Alaska Fishing License Exemptions: Age, Disability & Military

Whether you’re a lifelong Alaskan or visiting to experience world-class fishing, understanding the state’s license exemptions is crucial. This comprehensive guide covers everything you need to know about who qualifies for exemptions based on age, disability, and military status in Alaska.

Exemptions for Senior Residents

One of Alaska’s most generous exemptions is for resident anglers aged 60 and over. According to the Alaska Department of Fish and Game , these seniors are eligible for a free, permanent identification card that allows them to fish, hunt, and trap without purchasing annual licenses.

To obtain this card, you must prove your age, Alaska residency for the past 12 consecutive months, and cannot claim residency or receive benefits elsewhere. The card replaces the need for sport fishing, hunting, and trapping licenses, as well as the king salmon and state duck stamps.

“My grandfather was thrilled when he got his senior card a few years ago,” said longtime Juneau resident Sarah K. “At 82, he can still enjoy salmon fishing without extra fees – it’s such a joy for him.”

Exemptions for Disabled Veterans

Alaska honors its disabled veterans by offering a complimentary permanent ID card for those certified with a 50% or greater service-connected disability . Like the senior card, it allows the holder to fish, hunt, and trap for free as a resident.

To qualify, you must meet the state’s residency requirements and provide proof of your disability rating from the VA or military branch. The card also covers the king salmon and duck stamps.

“As a disabled vet, I really appreciate this gesture from Alaska,” said Robert M. of Anchorage. “Getting my free card was hassle-free and allows me to enjoy fishing without extra costs related to my disability.”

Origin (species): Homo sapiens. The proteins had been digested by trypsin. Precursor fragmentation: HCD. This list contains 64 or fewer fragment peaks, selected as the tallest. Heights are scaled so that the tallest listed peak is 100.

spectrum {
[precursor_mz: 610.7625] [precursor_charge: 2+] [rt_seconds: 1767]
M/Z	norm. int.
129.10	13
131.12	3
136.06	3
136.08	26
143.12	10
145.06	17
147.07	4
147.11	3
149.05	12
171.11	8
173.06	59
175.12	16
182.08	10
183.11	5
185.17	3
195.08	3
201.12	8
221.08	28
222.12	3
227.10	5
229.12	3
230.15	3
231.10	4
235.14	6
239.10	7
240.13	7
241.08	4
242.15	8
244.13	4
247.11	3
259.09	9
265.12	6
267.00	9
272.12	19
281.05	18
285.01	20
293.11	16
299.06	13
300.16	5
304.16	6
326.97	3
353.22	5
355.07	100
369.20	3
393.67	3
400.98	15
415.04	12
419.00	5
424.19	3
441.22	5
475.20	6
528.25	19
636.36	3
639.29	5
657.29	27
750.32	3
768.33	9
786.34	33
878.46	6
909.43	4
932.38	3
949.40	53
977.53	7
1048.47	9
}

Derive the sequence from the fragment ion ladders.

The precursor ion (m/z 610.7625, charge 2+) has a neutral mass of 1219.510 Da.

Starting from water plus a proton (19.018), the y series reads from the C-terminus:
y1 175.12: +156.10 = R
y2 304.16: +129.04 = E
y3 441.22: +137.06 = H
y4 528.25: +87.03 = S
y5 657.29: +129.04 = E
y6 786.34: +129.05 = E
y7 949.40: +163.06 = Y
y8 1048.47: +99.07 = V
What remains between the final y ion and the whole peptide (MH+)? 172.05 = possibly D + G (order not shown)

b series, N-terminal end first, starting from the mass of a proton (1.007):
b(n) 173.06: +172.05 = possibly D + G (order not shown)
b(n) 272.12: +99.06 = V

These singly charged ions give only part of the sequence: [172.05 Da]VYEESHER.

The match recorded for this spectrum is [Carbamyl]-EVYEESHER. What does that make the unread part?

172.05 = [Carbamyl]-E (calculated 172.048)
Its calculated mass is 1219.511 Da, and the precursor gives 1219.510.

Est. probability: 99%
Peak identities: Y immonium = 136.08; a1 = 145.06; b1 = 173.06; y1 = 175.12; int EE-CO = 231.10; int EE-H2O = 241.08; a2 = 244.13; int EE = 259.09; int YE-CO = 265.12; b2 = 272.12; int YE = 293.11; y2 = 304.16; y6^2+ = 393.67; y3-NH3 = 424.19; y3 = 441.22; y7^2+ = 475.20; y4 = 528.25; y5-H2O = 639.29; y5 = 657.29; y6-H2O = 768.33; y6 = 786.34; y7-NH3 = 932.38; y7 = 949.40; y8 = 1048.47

Active Duty Military Exemptions

If you’re an active duty service member stationed in Alaska for under 12 months, you can purchase fishing and hunting licenses at the discounted resident rate, regardless of your home state .

Moreover, Alaska residents serving in the National Guard or Armed Forces Reserves qualify for completely free annual fishing, hunting, and trapping licenses .

“Make sure you understand your residency status and eligibility for military licenses,” advises longtime fishing guide Mike J. “An incorrect assumption could lead to hefty fines.”

Other Notable Exemptions

While seniors, disabled vets, and military members benefit from broad exemptions, a few other groups are also covered:

  • Residents under 18 and non-residents under 16 don’t need fishing licenses or king salmon stamps .
  • Blind residents can designate another person to fish on their behalf with a proxy permit .
  • Alaskans with physical or developmental disabilities may also use proxy permits .

However, even exempt anglers must obtain harvest record cards for fisheries with annual limits like king salmon and rainbow trout . Regulations on methods, areas, and catch reporting still apply.

No matter which exemption you qualify for, the Alaska Department of Fish and Game emphasizes reviewing all rules and respecting seasonal limits. With this guide, you can enjoy your fishing adventures worry-free while supporting sustainable fisheries.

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